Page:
I received a very encouraging message from the rabble.ca team that is heading up this year's annual Vegan challenge.
I have written an article for this year's Vegan Challenge titled The Indigenous fight against colonial veganism which explores different culture's connection to nutrition and the politics of food and more importantly, the acquisition of food.
The email message I received was from a vegan who supports the seal hunt, as "there needs to be a shame-free industry for the hunt to be profitable for indigenous communities) and really sees a lot of what you wrote about within vegan communities (the dismissive nature and sometimes just blatant racism)..."
The issue of the Canadian seal hunt has been in the news recently thanks to spouting off of famous Hollywood types and the Twitter hashtag backlash.
Let me explain...
As everyone has a right to, Ellen DeGeneres' made her opinion of the seal hunt that occurs every year (and has occurred in Inuit communities since time began) known in her choice of supporting the U.S. Humane Society.
The American Humane Society has been a staunch opponent of the seal hunt -- an often misunderstood (with little effort to correct any misconceptions of the hunt and the underlying colonalism and racism) practice that appeals as low hanging fruit does -- with wild rumours that betray the actual ethics behind the hunt and the communities that participate.
In this case, I am speaking of Northern Indigenous communities that have hunted seals in an ethical and sustainable way since time began.
This whole issue started over her now-famous Oscar #selfie, but that's another story for another time.
On her website, she said: "Seal hunting is one of the most atrocious and inhumane acts against animals allowed by any government. Canada is allowing the slaughter of a record number of seals in their 2011 hunting season, which is going on right now. The seals are often younger than 3 months old."
For example, take the myth that the "Canadian government allows sealers to kill whitecoat seals. When in reality the image of the whitecoat harp seal is used prominently by seal hunt opponents. This image gives the false impression that vulnerable seal pups are targeted by sealers during the commercial hunt.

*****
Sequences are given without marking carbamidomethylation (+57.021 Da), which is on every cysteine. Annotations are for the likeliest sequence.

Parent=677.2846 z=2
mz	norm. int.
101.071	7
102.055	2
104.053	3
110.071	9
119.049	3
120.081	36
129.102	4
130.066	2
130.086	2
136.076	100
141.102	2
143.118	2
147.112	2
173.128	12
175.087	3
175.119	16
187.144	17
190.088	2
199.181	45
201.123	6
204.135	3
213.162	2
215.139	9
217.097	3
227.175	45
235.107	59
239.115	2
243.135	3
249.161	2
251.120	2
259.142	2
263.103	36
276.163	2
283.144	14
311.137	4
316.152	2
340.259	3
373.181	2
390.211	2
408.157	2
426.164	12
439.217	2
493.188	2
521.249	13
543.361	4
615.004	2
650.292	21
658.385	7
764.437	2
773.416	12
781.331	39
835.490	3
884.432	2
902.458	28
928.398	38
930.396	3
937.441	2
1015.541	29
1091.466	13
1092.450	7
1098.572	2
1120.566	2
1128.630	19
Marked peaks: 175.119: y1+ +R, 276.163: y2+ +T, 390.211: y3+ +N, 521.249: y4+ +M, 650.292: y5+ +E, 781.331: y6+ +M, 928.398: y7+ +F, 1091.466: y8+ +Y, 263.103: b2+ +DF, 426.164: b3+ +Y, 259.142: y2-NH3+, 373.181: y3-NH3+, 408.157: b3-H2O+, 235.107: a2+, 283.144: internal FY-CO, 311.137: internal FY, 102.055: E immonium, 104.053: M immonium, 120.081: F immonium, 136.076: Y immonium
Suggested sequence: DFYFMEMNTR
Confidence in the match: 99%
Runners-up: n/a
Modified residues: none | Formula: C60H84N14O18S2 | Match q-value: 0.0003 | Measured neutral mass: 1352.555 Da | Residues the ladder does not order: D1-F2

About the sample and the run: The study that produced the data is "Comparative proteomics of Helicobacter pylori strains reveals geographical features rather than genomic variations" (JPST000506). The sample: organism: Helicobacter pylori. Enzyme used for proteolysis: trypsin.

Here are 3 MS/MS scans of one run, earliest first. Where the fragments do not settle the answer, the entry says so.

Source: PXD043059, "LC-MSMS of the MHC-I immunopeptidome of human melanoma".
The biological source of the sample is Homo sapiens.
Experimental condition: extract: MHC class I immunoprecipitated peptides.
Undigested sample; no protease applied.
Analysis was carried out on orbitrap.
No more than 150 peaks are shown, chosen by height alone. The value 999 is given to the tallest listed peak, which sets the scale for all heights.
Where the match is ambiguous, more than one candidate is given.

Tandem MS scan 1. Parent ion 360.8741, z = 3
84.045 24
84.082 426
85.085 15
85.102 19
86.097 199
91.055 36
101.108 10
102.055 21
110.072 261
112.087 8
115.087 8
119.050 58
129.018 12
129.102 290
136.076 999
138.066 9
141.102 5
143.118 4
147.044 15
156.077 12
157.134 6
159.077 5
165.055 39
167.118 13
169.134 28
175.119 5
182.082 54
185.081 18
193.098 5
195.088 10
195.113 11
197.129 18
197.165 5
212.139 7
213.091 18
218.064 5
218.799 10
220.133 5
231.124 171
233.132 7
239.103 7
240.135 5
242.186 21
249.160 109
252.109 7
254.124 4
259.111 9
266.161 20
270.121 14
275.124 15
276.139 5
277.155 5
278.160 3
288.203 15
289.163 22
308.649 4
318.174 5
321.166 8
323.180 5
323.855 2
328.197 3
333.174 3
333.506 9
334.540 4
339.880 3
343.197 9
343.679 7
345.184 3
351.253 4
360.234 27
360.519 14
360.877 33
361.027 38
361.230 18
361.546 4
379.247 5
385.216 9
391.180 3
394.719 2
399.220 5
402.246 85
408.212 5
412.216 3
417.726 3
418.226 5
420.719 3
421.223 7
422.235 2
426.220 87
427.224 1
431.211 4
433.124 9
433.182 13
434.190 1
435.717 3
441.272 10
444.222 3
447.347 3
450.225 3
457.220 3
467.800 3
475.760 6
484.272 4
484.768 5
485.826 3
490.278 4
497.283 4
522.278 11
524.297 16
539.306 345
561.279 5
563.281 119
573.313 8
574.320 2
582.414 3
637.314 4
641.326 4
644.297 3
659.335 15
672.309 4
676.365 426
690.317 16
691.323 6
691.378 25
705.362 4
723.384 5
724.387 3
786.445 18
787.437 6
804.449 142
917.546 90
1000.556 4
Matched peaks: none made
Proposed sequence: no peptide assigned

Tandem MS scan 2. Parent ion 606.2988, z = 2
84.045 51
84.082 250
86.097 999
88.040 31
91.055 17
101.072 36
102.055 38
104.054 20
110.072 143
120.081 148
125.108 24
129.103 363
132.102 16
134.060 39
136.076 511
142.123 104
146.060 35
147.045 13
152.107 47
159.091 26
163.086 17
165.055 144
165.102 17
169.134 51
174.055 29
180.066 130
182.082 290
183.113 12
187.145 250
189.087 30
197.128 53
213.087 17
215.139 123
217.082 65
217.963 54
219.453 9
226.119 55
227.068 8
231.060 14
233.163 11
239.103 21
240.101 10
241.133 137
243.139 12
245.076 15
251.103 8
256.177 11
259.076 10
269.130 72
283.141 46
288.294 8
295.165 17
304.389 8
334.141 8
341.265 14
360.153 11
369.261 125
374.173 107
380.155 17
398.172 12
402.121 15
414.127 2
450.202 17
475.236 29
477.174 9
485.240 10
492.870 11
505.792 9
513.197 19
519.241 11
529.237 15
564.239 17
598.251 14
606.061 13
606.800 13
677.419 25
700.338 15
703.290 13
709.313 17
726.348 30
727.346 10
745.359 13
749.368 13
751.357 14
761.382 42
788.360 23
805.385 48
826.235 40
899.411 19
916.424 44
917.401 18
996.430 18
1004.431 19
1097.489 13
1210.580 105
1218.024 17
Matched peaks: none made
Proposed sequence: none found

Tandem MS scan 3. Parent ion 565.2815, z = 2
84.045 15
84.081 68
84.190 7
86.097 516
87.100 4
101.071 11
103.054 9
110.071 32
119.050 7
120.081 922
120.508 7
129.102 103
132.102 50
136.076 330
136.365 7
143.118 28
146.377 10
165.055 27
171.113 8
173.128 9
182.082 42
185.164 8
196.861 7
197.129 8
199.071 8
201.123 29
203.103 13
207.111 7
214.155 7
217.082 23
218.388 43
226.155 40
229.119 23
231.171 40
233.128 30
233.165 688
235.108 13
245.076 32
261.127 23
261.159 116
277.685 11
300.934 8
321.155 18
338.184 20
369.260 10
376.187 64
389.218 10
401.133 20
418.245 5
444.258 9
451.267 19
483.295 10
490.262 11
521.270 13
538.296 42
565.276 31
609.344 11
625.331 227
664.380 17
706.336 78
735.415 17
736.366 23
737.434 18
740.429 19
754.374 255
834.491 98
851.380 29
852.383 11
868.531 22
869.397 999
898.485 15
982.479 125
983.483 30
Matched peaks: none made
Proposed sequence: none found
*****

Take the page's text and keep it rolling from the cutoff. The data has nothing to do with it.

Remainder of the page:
The hunting of harp seal pups (whitecoats) and hooded seal pups (bluebacks) is illegal – and has been since 1987. Marine Mammal Regulations prohibit the trade, sale or barter of the fur of these pups. Furthermore, adult seals cannot be harvested when they are in breeding or birthing grounds and younger seals must be weaned, self-reliant and independent."
The Northern Indigenous communities and their allies quickly rallied around those who participate in the seal hunt through a series of #sealfies -- pictures of people proudly wearing seal skin clothing and pieces of art. This includes a portrait of DeGeneres' herself on a piece of seal skin.
Artist Rodney Mercer from Corner Brook told CBC News that "he wanted to depict how Canadians use seal products while protesting celebrities who oppose the hunt."
This wave of #sealfies were from people like me who won't be belittled or guilt-tripped for supporting the ethical, sustainable Indigenous seal hunt.
On Twitter, I posted a picture of my seal and reindeer skin, beaded by hand mukluks.
The Twitter protests were started by artists like Alethea Arnaquq-Baril, an Inuk filmmaker from Iqaluit, Nunavut. Her Tweet read, "@TheEllenShow I am an Inuit seal meat eater, and my fur is ethical, humane. #sealfie vs. #selfie"
Meanwhile, in an interview with QMI Agency, Inuk seamstress Sandi Vincent challenged DeGeneres's assertion that hunting seals is "inhumane."
"In Inuit culture, it is believed seals and other animals have souls and offer themselves to you. Humanely and with gratitude we accepted this gift," she said.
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